Another early start to see if the missing bag had actually arrived at the police station. Praise the gods – it was there! So, how much stuff had been pilfered? Amazingly, nothing! I was surprised and happy. Despite the time and money spent waiting for it to reappear – re-buying everything would have been a huge hassle and expensive. Phew! I said my thanks and goodbyes to the tourist police.
Arron gave me a lift to the bus station and made sure I had the right mini bus. We said our goodbyes – I felt lucky to have met such a nice guy when the sticks were down! I was now off to Khao Sok, a jungle national park towards the west coast. The journey was a few hours and started off passing through massive rubber plantations, which are rows of rubber trees with little black cups attached to the truck. The bark is scored and the white sap runs into the cup. The scenery became quite spectacular with big limestone formations and cliffs sprouting out of the jungle, showing white where they weren’t covered in trees.
I was dropped at the road leading to the national park entrance, which is a few km long and lined with lodges, restaurants and mini marts. I got a taxi to Khao Sak Valley Lodge. Mark had recommended it as the owner, Mr. Bau, speaks English and knows a lot about the park. Mark used to live at Khao Sok so he should know! Unfortunately Mr. Bau was out leading a tour but his wife arrived to advise me. She would try and get me a tour to the big lake the following day. I dumped my stuff in the raised wooden bungalow (most accommodation is on stilts out here), and set off for a quick walk into the park.
From the road I could see jungle hills with mist rising from them. In ten minutes I was at the entrance where I wasn’t charged as it was so late in the day, about 4pm. I took one of the clearly marked paths, which used to be a vehicle track before they were banned some years ago. It immediately went under the trees and my world became darker. I passed small tour groups and some Thai youths coming back, clearly from swimming. The weather was hot, humid and damp.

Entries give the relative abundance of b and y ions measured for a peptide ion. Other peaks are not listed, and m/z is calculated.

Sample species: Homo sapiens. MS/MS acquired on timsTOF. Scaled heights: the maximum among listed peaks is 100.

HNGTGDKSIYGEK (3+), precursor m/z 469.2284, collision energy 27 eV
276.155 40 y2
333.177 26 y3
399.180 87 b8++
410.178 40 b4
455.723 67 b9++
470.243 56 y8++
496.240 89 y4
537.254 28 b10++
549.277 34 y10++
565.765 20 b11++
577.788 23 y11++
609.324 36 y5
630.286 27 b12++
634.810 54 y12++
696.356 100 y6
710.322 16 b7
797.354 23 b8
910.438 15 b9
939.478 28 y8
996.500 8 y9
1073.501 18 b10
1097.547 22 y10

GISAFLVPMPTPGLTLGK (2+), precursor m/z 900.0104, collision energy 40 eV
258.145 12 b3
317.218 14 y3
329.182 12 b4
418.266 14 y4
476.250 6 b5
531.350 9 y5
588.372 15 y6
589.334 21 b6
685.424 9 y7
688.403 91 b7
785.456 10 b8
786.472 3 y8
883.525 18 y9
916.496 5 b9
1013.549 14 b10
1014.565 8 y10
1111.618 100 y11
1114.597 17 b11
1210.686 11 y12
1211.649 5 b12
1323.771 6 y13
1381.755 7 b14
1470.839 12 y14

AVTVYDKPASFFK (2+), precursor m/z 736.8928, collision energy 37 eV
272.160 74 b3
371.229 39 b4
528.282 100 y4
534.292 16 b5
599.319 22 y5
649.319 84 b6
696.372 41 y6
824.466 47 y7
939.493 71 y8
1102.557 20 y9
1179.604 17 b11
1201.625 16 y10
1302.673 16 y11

I didn’t have to walk long past the bamboo and jungle noises before coming across a troupe of grey monkeys in the trees, long tailed macaques. They were moving around and quite close. They didn’t seem bothered about my presence and must be used to people. Unfortunately the light was terrible for photos.
Further up the path, I was happily surprised to see some wild boar running across the path, one after the other. There were about five of them. As I passed where they’d been, I could hear them rustling and oinking in the undergrowth nearby. As I walked butterflies were fluttering around, some as big as my hand. I followed a narrow side-path which went off into the jungle, signposted for a waterfall. I ducked under vines and carefully navigated the slippy path, clambering down rocks to get to the river. It was flowing very fast. A wide stream led to the river with sandbars and fish swam around in it. I couldn’t see a waterfall though, just rapids. I found another path which followed the river and saw some more monkeys swinging in the trees nearby, but not close enough to get a good look. At a beachy area I still couldn’t see a waterfall so I headed back for home, it was getting dark.
I’d prepared for this by bringing my headtorch, as it slowly turned pitch black save for patches of moonlight through the trees I was glad I’d brought it! As dusk came the animal activity rose. Birds flew around and chirped, cicadas started to make a deafening other-wordly call like an air raid siren. As I was walking under the trees, big bats would hurtle along flying inches from me, and smaller ones could be seen flitting around above the canopy.
In the pitch black I heard the pigs off to the side and suddenly wondered if the males could be aggressive. I could be in trouble if they got scared or defensive and charged from the undergrowth, being unable to see a thing and with a broken shoulder! But I passed without incident. I later learned that they are scaredy-pigs and a loud noise is enough to frighten them away. Of course the pigs then reminded me about the picture of a tiger I’d seen on the book about Khao Sok. Would they venture this close to civilization? If so, I was a pretty easy target. Oh well, at least I’d die in an exciting way if a tiger decided some tasty Alan flesh was on the menu. But I got back around 7pm un-munched. Mrs Bao told me unfortunately she couldn’t find me a group tour to join tomorrow, so I decided to do a trek myself – I could speak to Mr. Bao tomorrow afternoon when he returned to see if he could arrange something for the lake later. I spent the evening reading about the Khao Sok park in the very informative book “Waterfalls and Gibbon Calls”.